“Ikenna, I think Ikenga wants me to kill you…” Nne said to me. “…each time I see you… I get that strong urge to hurt you, but I don’t want to…” her voice broke and she was crying now “…I don’t want to hurt you Ike, I don’t want to” I didn’t know what was going on with her or why she felt the urge to kill me. She promised to be better afterwards. Nne became even more strange, doing things she doesn’t do before, she’d do her kitchen work and still cut the firewood for cooking. I didn’t enjoy seeing her doing that and each time I go over to collect the axe, she’d tell me not to worry. I ended up not worrying and let her carry on.

We were still outcasts in the village, no one would freely sell to us or help us at anything, even at the annual sharing of items generally contributed by the villagers. It was our Nneku that brought us to this status in the community.


I was just returning from fetching some firewood when I noticed the strangest thing, all of Nneku’s belongings were scattered to the ground, her olas and all her ori, her clothes and her beads, all of the item that belonged to her, the water pots were also broken into several pieces, the water from them flowed carelessly to make a mess. “Nne!” I screamed, calling out her name as I paced about the empty compound, she obviously was nowhere around. Then I decided to walk to the Ezoba forest to look for her.

I searched the forest for about half an hour before I found her sitting on the branch of a tree. At this point, She wasn’t the Nne I know.

‘I see you came,’ she started speaking, but that wasn’t her voice “…cursed child,” she said as she jumped down from the branch of the tree. I called her by her name and she just disappeared, all I heard was a wild hysterical laugh. That wasn’t the Nne i know, something else was living in my sister, I suspected that it was Ikenga the alusi of revenge and justice. I didn’t know what to do, so I took to my heels.

“You can run but you cannot hide from me,” I heard her speaking but couldn’t see her. I ran about the forest for a while before I realized I have been running in circles, going over the same place again and again. I stopped to catch my breath, I felt a breath at the back of my ear, I felt a presence, someone, something was standing behind me, I was bending down as my hands were on my knees to support my back, i looked back through the space between my legs, that was when I saw two floating legs behind me, I turned to look at it but there was nothing. Then I heard her laugh again.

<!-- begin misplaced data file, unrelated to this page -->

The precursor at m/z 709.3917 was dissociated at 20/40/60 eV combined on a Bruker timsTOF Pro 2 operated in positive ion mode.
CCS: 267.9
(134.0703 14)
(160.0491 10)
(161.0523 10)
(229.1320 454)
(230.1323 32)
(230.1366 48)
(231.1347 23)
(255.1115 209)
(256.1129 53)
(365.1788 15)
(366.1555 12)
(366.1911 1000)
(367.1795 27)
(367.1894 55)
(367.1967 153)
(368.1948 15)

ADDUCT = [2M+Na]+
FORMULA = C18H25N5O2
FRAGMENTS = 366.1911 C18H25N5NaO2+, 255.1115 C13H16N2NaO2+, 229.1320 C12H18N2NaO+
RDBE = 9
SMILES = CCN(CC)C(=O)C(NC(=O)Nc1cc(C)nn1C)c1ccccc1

‘Ala has deceived you, you can’t play god anymore…’ her voice was speaking, I looked around the thick forest to catch a face, my Nne’s face, but there was no one, just the voice.

“You will die and you must die today,” she said as she finally appeared in front of me, she waved her hands and I flew in its direction. I landed on a tree, my back was stuck to the stem like I was glued to it, I couldn’t move “…your mother was a greedy and proud woman,” she came closer as she spoke “… I am Ikenga the just and fair god, I served her with mercy and work and a chance to learn to love her only daughter, a chance to learn to love, but she went behind my back to ALA.”

I moved numbly but couldn’t feel my legs. “Where’s ALA now? She killed her, made her a ghost and brought up an abomination to our land, the other gods are not happy and I must end this mistake now,” she lifted her hand and I followed, my body was floating on air, I felt light, she was going to kill me.

“Nne don’t kill me!” That was all I could say, she stopped and laughed, but I continued “I’m your Nwanne, the only one you have left, Nneku and papa is gone, Nnene too. It’s just you and I. We’re all that’s left. Remember how you said you loved me and will never stop loving me. Nne fight Ikenga, fight for your Nwanne” her hands dropped and I fell very hard to the ground and blacked out.

I woke up to see Nne nursing my wound, I wanted to resist but she tapped my back and said that it’d be fine and I’ll heal soon. “Relax, Ikenga is gone,” she said. I asked her how it had happened and she began “After you blacked out, it was a struggle for me and whatever it was that was living in me, I know I wanted it out of me but it was too strong, I called your name to help me, I called papa too, I called Nnene too, I called Nneku and she appeared, I saw her again. She said to Ikenga “stay away from my children” and that was how it ended. I fell to the ground and was myself again” she said as tears rolled down her eyes. “I’m sorry I tried to kill you” she said again.

That day, we fought the gods of our lands and we won, mere outcasts of the community.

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About Michael Isaac

I'm a very open minded person who loves to meet as many open minded people as possible, I love to be very imaginative about my environment and almost about anything, like looking for another side of a two-sided coin... Writing to me is more than a hobby it's more like a part of myself which Is still evolving.
This entry was posted in FICTION, PHOTOSPEAK, The Chain Series and tagged , , , , , , , , , , , , , , , , . Bookmark the permalink.

One Response to The Chain Series: The Day We Fought The gods

  1. rita says:

    This is absolutely beautiful!

    Liked by 1 person